• Students will be able to build applications that integrate the services of multiple existing web-services. (E.g. Amazon, NYTimes, Flickr, or Last.Fm)
  • Students will be able to develop applications running on multiple systems (e.g. on a browser communicating with a web application.)
  • Students will creatively envision, design, and develop an application that serves some purpose (e.g. inform, entertain, educate).
  • Students will understand network protocol layering and the key protocols that are used to facilitate Internet applications.
  • Students will have a basic understanding of core cryptography and security protocols that underlie secure Internet communication, user authentication, and user authorization.


10% - Class participation
10% - In-class quizzes & assignments
15% - Midterm exam
25% - Homework assignments
20% - Final project
20% - Final exam

Missed Work and Examinations:

Communicate professionally. Discuss with the instructor any needs to miss class or a work deadline at least 24 hours before class starts or the work is due. Make up opportunities will not be given for unexcused absences. Very rarely will an excuse be accepted at the last moment. If you are feeling poorly the night before class, write then. Email sent 20 minutes before class will be treated as very suspect. Late assignments will lose 20% of their value if they miss the deadline, and another 20% each additional day.

Code Reuse and Cheating:

You must not copy code from other students, and you must borrow code appropriately. See the first day's class slides for details. Misuse of code that is not your own will be treated as cheating; so ask the instructor if you are not sure whether and how to reuse code. The first instance of cheating will result in a failure for the whole clas.

Acknowledgements and References:

Always make sure you acknowledge your collaborators and others who help you in any written or oral assignment.  In general, you should be generous in acknowledging contributions of others.  Also make sure you include adequate references to publications, communications, and websites that you use to support different claims in your written and oral assignments. Most arguments are made stronger by supporting citations.  We have a strict policy prohibiting plagiarism in this class.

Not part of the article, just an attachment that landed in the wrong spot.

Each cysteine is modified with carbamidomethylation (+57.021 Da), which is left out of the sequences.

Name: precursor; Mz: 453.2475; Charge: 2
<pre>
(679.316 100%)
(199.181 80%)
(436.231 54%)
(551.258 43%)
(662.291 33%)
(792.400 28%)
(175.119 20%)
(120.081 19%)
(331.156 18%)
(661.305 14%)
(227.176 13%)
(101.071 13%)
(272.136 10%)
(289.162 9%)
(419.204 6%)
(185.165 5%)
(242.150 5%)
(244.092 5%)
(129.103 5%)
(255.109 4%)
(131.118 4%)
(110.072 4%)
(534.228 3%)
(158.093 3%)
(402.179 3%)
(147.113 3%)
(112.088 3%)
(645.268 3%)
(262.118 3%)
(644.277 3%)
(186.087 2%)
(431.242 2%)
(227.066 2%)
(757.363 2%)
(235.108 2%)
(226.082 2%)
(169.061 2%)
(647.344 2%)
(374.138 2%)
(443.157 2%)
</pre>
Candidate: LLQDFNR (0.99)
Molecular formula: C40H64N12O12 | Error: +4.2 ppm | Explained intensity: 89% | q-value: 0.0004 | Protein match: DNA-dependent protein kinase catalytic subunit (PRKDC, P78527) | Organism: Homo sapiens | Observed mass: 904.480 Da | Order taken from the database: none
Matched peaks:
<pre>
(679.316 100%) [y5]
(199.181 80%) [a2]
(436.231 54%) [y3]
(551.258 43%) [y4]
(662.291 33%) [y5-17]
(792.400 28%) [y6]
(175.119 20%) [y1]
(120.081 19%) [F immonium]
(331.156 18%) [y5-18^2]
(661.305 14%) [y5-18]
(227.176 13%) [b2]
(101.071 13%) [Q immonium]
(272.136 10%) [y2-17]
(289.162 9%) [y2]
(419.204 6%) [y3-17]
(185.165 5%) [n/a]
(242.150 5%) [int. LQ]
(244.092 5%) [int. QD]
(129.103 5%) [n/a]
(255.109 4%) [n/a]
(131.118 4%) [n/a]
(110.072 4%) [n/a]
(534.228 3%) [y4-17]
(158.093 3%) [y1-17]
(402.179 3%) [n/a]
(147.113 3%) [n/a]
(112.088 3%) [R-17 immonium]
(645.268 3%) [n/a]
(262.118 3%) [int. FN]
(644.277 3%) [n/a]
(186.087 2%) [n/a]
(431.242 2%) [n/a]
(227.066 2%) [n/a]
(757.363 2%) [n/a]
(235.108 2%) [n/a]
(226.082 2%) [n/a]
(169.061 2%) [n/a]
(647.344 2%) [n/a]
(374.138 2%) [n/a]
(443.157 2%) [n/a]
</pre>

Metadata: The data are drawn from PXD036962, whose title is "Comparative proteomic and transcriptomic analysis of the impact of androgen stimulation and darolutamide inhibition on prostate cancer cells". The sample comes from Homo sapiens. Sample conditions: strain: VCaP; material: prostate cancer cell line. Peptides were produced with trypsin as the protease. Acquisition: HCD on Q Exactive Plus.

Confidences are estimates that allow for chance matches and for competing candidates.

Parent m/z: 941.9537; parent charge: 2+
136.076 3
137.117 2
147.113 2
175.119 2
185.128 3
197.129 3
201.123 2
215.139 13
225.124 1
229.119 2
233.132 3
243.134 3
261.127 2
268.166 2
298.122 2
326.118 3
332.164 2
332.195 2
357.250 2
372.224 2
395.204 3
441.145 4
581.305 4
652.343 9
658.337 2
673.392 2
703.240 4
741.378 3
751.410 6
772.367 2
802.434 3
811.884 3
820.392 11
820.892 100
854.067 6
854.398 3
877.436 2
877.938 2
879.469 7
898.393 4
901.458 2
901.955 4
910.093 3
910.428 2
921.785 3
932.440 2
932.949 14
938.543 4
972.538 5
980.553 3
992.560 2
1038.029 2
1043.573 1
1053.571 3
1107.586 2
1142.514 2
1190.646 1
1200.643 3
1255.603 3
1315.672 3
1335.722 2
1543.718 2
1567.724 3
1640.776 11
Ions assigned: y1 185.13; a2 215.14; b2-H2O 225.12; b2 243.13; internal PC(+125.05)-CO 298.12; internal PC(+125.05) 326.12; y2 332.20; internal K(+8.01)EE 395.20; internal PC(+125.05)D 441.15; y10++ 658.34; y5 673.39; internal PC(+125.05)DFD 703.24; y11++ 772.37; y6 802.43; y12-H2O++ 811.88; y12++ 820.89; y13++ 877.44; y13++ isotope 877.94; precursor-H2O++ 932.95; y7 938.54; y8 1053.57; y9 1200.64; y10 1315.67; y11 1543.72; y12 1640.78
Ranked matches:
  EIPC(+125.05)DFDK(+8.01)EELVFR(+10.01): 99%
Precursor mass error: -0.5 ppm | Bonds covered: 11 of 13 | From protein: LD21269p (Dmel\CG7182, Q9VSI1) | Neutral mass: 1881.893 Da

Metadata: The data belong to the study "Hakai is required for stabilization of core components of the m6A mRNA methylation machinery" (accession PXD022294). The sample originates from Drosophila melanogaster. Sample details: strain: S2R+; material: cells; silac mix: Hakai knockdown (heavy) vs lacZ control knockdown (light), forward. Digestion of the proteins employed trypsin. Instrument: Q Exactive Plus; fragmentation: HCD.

Take care of yourself:

Do your best to maintain a healthy lifestyle this semester by eating well, exercising, avoiding recreational drugs and excessive alcohol, getting enough sleep and taking some time to relax. This will help you achieve your goals and cope with stress.

All of us benefit from support during times of struggle. You are not alone. There are many helpful resources available on campus and an important part of the college experience is learning how to ask for help. Ask for support sooner rather than waiting.

If you or anyone you know experiences any academic stress, difficult life events, or feelings like anxiety or depression, we strongly encourage you to seek support. Counseling and Psychological Services (CaPS) is available to help: visit their website or call 412-268-2922. Consider reaching out to a friend, faculty or family member you trust for help getting connected to the support that can help.

If you or someone you know is feeling suicidal or in danger of self-harm, call someone immediately, day or night:

CaPS: 412-268-2922

Re:solve Crisis Network: 888-796-8226

If the situation is life threatening, call the police:

On campus: CMU Police: 412-268-2323

Off campus: 911